previous next
[152] United States. Mr. Davis and myself were captured while endeavoring to make our way to the west of the Mississippi for the purpose of continuing the struggle there, if practicable, long enough to get better terms. General Breckenridge was not sent to confer with General Johnston as soon as Mr. Davis heard of the surrender of General Lee, if that is what the writer means to assert. Mr. Davis and his Cabinet remained at Danville, Virginia, for several days after being informed of the surrender of General Lee, and then went to Greensboroa, North Carolina, where they remained a week or two. It was after we had left Greensboroa for Charlotte, North Carolina, and had gone as far as Lexington, in that State, that Mr. Davis received a dispatch from General Johnston, requesting him to send him assistance in his negotiations with General Sherman. General Breckenridge and myself were then sent back by him to join General Johnston at his headquarters, near Hillsboroa, and to aid him in his negotiations. This was done at this time, and at the suggestion of General Johnston, and not as soon as Mr. Davis heard of the surrender of General Lee, as supposed by General Wilson. Much as Mr. Davis, no doubt, respected and esteemed General Breckenridge, it is not true that he confided his hopes to him, or to any other single person. What is said by General Wilson about the “last council of the Confederacy,” is, no doubt, a fancy sketch, intended to round up handsomely this fiction, unrelieved by a single fact.

If the writer of this paper is Major General Wilson, who was in command at Macon, Georgia, when we were captured, I shall regret that he has allowed himself to be the author of such a paper, as I felt, and still feel, under obligations to him for a personal favor when I was passing that place. When we reached Macon, where we remained a few hours, we were informed that Mr. Davis and Mr. Clay, of Alabama, who were there, would be sent on to Washington City, and that I and the other prisoners were to remain there. At my own request, I saw General Wilson, and applied to him to have the order so modified as to allow me to go on with Mr. Davis. I based this request on the ground that Mr. Davis was worn down by his labors, and in feeble health; that I was the only member of his Cabinet with him, and I hoped to be of some service to him; and as we had been together through the conflict, I desired to share his fortunes whatever they might be. After some remarks by him about the danger I would invoke on myself, and my reply that I had fully considered all that, he said that he would see if the order could not be changed, and before we left there we were notified that we were all to go together. While I regretted that some others were sent on, I was grateful to him for the favor done me.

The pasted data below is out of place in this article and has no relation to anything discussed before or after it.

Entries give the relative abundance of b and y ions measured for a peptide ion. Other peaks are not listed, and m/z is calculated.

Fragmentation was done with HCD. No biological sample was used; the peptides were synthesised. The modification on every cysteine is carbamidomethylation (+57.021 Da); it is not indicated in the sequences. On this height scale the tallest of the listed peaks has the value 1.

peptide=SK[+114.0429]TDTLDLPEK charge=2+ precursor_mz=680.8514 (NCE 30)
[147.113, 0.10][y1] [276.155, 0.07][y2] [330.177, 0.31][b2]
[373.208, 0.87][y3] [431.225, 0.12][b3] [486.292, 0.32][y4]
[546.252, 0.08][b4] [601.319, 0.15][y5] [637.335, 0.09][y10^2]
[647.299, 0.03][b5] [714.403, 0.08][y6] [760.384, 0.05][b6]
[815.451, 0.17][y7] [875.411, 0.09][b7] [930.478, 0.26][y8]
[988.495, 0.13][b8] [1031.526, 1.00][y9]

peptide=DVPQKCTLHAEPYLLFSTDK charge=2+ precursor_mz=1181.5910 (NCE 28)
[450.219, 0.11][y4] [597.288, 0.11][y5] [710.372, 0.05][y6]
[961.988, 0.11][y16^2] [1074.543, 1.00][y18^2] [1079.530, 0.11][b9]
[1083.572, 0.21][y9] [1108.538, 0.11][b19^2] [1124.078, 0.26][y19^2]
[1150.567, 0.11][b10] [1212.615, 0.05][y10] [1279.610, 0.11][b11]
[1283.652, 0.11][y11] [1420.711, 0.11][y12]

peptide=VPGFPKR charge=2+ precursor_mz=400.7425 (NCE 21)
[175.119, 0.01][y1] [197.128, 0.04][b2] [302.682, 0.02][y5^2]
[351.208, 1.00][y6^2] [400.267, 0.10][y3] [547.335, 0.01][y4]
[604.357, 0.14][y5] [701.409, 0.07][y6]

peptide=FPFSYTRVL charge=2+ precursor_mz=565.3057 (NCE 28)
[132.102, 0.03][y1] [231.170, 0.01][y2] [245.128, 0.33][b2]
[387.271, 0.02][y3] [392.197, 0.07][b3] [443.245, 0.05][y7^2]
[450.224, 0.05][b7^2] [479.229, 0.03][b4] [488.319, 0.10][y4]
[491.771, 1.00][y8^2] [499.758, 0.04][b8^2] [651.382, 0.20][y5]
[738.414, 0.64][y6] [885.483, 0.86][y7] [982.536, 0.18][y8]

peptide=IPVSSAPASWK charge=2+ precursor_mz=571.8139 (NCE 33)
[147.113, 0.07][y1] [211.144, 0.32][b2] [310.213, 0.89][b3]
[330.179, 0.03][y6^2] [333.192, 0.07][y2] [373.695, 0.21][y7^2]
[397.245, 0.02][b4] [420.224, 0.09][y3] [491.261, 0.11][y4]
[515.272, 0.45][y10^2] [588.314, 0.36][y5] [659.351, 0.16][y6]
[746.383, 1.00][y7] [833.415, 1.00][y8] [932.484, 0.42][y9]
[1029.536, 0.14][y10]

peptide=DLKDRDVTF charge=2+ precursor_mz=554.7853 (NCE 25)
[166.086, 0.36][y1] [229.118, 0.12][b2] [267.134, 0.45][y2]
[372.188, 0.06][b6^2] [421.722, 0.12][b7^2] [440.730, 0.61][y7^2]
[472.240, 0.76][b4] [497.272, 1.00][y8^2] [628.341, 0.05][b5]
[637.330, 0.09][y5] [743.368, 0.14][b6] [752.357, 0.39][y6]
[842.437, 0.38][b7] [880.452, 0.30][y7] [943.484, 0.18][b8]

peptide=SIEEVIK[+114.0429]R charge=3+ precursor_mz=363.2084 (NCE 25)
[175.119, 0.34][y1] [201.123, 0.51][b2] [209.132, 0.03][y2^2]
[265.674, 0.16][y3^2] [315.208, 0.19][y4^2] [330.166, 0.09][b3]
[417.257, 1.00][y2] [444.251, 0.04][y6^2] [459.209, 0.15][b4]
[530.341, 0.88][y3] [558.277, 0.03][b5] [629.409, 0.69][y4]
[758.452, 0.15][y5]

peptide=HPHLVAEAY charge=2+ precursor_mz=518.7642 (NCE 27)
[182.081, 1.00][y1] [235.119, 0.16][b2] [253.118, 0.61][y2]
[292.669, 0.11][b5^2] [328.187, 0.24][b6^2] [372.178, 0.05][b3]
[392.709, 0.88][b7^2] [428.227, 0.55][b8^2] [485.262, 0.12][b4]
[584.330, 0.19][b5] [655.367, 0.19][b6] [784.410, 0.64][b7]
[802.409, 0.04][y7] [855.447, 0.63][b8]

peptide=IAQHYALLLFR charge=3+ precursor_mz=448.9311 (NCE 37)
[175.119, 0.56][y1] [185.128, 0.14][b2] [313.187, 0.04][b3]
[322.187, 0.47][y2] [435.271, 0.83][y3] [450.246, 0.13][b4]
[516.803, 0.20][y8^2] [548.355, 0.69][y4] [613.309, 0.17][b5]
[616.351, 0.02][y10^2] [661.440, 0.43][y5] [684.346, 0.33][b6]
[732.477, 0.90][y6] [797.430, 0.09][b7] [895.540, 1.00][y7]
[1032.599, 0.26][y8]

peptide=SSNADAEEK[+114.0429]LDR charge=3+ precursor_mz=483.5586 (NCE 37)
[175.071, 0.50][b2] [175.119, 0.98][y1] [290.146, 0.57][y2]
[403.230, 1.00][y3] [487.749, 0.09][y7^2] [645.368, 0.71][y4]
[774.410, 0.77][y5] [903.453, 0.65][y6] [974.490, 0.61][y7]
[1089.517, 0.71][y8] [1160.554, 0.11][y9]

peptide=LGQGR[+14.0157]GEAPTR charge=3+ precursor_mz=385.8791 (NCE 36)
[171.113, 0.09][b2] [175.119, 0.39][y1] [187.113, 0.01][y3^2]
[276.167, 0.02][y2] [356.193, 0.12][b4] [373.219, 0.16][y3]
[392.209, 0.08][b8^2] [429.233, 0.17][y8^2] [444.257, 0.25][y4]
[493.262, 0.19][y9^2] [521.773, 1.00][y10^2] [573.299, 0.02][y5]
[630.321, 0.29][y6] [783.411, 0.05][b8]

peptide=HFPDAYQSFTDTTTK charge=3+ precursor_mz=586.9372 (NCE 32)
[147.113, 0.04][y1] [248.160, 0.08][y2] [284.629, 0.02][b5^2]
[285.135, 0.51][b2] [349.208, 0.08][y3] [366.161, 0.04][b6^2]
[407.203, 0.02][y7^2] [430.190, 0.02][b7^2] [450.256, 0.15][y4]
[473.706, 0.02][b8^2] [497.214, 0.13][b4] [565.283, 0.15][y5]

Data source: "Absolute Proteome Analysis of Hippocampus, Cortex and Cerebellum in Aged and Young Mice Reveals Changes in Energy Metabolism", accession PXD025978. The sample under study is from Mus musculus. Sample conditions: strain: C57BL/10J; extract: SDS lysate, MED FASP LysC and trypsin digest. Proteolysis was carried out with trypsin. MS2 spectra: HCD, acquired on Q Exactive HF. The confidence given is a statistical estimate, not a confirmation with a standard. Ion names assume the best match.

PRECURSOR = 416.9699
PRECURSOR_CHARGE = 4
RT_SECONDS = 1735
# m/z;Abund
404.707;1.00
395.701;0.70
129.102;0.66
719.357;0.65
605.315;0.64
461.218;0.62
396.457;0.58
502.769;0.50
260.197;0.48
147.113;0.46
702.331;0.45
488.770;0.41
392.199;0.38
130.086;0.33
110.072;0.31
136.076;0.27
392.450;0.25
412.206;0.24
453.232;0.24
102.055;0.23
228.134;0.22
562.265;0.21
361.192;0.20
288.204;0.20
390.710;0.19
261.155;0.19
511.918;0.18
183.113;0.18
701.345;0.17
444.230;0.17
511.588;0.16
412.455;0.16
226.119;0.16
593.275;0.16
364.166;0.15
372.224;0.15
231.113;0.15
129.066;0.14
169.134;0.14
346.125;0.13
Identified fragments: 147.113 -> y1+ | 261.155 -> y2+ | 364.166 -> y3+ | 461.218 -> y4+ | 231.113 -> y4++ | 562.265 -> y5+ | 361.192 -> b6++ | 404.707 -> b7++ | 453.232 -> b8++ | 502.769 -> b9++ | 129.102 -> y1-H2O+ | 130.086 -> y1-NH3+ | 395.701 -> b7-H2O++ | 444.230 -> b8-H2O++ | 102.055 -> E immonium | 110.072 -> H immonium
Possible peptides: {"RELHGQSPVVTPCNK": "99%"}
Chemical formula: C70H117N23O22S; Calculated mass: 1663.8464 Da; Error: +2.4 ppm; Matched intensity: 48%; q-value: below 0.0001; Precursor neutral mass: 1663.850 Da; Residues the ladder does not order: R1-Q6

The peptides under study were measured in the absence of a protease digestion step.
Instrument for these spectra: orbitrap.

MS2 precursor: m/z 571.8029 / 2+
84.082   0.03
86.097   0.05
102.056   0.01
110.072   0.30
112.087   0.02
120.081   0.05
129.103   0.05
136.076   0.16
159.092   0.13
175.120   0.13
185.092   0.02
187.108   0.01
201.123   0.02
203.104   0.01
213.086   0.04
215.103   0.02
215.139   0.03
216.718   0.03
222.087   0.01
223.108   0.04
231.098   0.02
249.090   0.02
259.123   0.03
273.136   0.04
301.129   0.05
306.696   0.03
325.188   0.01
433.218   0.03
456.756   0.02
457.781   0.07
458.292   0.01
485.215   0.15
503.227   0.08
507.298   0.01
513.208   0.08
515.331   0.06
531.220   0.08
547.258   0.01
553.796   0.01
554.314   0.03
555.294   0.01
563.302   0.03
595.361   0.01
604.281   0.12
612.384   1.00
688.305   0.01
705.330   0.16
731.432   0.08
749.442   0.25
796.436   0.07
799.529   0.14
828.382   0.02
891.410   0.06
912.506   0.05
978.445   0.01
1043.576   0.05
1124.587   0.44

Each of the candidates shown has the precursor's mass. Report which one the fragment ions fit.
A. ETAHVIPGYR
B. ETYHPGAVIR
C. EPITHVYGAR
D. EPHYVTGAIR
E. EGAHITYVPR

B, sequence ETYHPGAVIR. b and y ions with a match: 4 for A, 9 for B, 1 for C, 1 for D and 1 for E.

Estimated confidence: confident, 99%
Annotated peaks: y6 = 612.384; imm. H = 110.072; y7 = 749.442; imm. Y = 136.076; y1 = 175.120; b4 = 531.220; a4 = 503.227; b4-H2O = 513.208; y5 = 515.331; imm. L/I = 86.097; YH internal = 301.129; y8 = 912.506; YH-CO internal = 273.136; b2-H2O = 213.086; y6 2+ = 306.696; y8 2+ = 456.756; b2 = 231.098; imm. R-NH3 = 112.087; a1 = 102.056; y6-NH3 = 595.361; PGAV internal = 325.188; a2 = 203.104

Creative Commons License
This work is licensed under a Creative Commons Attribution-ShareAlike 3.0 United States License.

An XML version of this text is available for download, with the additional restriction that you offer Perseus any modifications you make. Perseus provides credit for all accepted changes, storing new additions in a versioning system.

hide People (automatically extracted)
Sort people alphabetically, as they appear on the page, by frequency
Click on a person to search for him/her in this document.
Jefferson Davis (9)
James H. Wilson (4)
Joseph E. Johnston (4)
Fitz Lee (3)
Breckenridge (3)
Billy Sherman (1)
Clement C. Clay (1)
hide Display Preferences
Greek Display:
Arabic Display:
View by Default:
Browse Bar: